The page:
"During the writing of Send One Angel Down I cried a lot. Slavery was a heavy subject, and I think I expressed through my books many of my own stories. They were transposed in ways that I cannot explain. I didn't sit down and plan that, but it happened, and so it was therapy for me to write those books. When I look at my two books about slavery, in a very strange and mysterious way, they are a lot about my mother and her life. She was an abused person, and I worked out a lot of things I wasn't able to talk about to others. Slavery became a metaphor to tell about something I deeply felt. It was a vehicle for me to express things that I had hidden inside myself. Even my brother, who grew up in the same household as me, did not pick this up when he read the book although I feel it's right there, inside the words. Messenger was my way of going back and giving a tribute to my mother. Most of the story is true except for the way that it ended. In the book, I give her a gift, a different karma. She ends with this feeling that her life is wide open and she's going to marry Johnny. In real life, this did not happen. As I was writing Messenger, I had a sense of urgency. Just before it was finished, my grandmother died. She lived the longest in my family, outliving both my parents. My grandmother was a vivid presence in my life. She was her own story."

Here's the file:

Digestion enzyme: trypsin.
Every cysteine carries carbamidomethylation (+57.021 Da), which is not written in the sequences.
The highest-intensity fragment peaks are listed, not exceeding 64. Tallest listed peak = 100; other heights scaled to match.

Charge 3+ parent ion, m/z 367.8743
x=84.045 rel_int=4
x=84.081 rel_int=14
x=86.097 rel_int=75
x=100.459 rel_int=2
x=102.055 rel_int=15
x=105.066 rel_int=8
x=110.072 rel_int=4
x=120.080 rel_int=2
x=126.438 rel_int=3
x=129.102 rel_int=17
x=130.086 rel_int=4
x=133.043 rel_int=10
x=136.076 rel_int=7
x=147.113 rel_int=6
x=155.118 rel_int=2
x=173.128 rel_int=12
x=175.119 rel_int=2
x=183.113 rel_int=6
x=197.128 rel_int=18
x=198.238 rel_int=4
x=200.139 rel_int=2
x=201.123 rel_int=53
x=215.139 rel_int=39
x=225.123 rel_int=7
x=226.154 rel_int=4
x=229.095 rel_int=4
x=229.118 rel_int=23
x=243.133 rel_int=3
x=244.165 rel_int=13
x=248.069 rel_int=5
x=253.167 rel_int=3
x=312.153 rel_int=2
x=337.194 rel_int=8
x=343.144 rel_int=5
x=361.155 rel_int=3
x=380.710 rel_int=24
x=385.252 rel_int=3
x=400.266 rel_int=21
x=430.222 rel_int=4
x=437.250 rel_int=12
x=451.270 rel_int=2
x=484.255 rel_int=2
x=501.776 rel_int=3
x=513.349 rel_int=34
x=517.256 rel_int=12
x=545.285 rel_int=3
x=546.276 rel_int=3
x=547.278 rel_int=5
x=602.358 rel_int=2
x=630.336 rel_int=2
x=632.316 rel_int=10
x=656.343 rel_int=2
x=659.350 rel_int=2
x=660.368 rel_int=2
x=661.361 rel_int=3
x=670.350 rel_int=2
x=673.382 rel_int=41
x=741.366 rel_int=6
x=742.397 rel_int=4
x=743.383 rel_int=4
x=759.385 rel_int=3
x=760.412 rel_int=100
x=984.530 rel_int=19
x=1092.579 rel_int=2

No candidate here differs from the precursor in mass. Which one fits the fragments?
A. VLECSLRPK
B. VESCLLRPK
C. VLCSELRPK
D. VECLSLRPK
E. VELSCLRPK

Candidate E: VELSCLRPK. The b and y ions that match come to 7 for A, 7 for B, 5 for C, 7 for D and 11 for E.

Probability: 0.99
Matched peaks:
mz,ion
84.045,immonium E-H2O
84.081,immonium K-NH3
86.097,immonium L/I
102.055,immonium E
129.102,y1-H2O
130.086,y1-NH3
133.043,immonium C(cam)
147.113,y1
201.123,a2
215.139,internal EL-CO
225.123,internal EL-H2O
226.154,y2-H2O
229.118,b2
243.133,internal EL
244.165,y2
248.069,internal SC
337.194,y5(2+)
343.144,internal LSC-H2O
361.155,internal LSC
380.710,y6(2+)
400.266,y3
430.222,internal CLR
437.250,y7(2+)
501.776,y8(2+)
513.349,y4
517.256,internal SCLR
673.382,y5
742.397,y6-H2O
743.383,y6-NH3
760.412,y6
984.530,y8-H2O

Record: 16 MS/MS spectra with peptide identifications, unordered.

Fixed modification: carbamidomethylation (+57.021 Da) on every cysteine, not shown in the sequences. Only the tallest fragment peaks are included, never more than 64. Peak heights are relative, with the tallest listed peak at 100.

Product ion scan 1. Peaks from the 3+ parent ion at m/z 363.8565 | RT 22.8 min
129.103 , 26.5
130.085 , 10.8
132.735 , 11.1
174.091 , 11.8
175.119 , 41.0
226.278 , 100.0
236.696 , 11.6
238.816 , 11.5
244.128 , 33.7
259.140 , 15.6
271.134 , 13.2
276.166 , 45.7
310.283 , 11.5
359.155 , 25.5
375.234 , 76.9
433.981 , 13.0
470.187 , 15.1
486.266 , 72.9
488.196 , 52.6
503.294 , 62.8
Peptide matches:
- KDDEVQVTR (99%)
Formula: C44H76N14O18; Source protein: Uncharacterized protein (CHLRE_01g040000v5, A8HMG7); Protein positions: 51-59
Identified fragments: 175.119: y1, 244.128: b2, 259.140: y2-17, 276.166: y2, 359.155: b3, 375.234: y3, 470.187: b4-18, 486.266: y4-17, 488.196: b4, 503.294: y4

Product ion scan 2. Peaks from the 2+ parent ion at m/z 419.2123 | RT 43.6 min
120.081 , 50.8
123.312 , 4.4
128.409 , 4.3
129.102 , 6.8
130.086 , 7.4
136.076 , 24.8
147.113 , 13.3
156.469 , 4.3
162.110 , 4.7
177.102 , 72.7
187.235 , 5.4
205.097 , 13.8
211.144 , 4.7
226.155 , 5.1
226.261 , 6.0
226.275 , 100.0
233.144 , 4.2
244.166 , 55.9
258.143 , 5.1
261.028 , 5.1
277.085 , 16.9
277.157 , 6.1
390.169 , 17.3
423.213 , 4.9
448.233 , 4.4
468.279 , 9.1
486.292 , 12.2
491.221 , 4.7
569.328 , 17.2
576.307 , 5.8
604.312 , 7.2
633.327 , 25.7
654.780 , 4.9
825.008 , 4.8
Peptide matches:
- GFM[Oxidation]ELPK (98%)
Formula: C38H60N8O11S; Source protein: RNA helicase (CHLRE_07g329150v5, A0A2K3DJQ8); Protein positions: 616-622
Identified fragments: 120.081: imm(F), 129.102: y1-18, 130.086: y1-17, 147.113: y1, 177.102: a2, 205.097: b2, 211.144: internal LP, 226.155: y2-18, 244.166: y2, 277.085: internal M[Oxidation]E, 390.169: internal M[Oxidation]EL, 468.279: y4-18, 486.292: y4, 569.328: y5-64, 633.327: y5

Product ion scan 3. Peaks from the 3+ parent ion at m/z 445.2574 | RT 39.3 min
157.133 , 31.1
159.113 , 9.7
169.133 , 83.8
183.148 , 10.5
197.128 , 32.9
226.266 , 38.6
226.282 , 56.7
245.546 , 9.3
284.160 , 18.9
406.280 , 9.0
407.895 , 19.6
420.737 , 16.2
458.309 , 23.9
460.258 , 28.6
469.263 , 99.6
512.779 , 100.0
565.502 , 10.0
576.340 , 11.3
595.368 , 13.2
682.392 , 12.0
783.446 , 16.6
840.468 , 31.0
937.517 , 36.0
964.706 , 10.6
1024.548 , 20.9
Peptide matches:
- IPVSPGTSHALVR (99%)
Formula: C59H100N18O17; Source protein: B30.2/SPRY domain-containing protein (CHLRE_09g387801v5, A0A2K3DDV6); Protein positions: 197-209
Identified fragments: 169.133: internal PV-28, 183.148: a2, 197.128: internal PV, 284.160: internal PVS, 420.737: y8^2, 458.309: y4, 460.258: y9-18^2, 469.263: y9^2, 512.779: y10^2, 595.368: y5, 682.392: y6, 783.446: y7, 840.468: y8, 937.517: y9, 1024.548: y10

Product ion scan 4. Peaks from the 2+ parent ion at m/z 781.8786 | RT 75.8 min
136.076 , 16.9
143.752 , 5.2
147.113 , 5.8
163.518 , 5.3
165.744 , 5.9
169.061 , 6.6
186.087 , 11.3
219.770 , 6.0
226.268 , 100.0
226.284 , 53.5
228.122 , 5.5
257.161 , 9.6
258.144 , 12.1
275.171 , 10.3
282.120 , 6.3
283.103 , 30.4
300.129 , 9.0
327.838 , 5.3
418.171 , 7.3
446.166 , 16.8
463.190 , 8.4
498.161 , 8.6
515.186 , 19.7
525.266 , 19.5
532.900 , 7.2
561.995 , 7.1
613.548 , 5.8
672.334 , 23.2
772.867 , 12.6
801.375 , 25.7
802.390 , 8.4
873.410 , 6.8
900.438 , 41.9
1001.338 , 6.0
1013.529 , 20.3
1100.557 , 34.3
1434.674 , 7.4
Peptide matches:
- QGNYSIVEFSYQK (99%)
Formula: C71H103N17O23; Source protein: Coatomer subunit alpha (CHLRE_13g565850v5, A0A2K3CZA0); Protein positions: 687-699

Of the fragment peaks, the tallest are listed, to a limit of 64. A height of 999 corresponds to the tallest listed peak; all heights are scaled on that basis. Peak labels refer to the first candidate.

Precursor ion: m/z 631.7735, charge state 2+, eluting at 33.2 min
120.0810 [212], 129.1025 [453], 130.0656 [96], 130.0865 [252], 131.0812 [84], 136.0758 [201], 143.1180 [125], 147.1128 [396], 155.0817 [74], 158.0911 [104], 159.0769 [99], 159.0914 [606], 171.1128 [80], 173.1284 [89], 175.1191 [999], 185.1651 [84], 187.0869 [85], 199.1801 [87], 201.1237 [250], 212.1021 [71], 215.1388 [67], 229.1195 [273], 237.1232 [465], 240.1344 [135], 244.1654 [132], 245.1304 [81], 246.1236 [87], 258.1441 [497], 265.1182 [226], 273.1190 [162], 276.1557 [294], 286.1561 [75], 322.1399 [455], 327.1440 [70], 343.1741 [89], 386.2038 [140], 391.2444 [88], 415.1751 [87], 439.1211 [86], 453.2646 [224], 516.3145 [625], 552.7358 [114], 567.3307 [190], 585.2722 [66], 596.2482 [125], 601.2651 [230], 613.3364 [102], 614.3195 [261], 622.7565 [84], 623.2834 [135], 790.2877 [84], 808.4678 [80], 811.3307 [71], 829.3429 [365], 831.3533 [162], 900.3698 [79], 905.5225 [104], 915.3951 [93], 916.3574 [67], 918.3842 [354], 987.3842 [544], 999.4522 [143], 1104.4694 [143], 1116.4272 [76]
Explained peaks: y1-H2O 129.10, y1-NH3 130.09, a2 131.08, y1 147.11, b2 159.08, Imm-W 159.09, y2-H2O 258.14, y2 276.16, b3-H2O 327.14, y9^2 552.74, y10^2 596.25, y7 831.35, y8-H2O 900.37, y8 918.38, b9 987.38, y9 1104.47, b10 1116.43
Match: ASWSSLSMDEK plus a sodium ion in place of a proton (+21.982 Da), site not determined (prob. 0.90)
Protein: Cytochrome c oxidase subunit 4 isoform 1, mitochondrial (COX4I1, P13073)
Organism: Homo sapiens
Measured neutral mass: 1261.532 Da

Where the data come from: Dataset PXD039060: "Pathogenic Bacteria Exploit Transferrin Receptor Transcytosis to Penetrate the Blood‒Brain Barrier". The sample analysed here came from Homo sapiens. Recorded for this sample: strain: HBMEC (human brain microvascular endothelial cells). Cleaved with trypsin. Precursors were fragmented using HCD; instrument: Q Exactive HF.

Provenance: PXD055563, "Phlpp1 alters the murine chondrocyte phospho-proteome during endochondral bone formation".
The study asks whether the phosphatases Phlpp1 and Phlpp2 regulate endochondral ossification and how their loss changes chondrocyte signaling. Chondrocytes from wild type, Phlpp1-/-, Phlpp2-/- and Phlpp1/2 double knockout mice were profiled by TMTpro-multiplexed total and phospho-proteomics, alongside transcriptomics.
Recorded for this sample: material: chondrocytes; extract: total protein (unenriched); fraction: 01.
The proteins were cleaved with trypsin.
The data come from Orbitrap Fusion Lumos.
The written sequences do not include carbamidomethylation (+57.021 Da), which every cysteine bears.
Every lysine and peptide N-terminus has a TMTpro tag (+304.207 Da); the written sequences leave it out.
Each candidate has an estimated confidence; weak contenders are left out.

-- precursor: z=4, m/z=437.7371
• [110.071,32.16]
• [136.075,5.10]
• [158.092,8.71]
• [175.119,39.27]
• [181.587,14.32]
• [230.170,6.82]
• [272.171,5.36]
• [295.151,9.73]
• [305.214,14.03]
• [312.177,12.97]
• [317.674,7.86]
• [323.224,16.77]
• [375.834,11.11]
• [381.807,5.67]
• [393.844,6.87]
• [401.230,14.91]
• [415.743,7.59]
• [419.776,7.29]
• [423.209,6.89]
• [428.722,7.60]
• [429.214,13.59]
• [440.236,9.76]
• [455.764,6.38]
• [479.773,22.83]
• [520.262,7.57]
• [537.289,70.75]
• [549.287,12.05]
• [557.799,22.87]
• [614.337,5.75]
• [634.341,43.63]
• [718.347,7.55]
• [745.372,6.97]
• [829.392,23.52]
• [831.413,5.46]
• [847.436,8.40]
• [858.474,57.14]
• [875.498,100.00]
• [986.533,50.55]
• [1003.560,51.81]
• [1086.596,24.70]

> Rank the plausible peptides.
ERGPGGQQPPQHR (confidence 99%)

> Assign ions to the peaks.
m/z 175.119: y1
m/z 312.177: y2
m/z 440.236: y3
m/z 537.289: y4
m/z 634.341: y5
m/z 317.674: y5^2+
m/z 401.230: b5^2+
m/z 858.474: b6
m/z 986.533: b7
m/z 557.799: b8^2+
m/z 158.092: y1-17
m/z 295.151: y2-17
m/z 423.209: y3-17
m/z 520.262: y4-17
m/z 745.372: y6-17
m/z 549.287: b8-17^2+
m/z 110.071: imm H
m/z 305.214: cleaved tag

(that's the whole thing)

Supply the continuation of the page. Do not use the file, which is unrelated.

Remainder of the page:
Finding time to write is a challenge for Gini. "My best time is in the summer when I write my first drafts. I'm very disciplined in the summer, and I write practically every day then. During the school year, I write on Saturdays for at least four hours. I also just grab little times here and there weekday evenings, but it's never, ever enough. Writing is an obsession. I do my drafts with No. 2 pencils. I love them. I write my novels in a big notebook. When it gets really messy, with notes in the margin, inserts and additions, at that point I'll take out my computer and type a new draft. It begins to take on a new form then that is exciting to see. When I wrote Messenger though, because those were my childhood stories, a part of my subconscious, so much came through at once that I couldn't keep up with the writing. With that book, I typed directly into the computer, but then my wrist started to hurt because I was doing it so fast. So I tape-recorded it from the first draft. That's something I would normally do towards the end of a book when I feel the manuscript is almost together. I read it out loud into a recorder, chapter by chapter, and then I lie down in the dark and listen to myself reading it back. I catch a lot of problems that way. Before I hand a manuscript in to an editor, I always have to do that. If it's nice weather, I curl up outside on the chaise lounge, close my eyes, and do the listening in nature."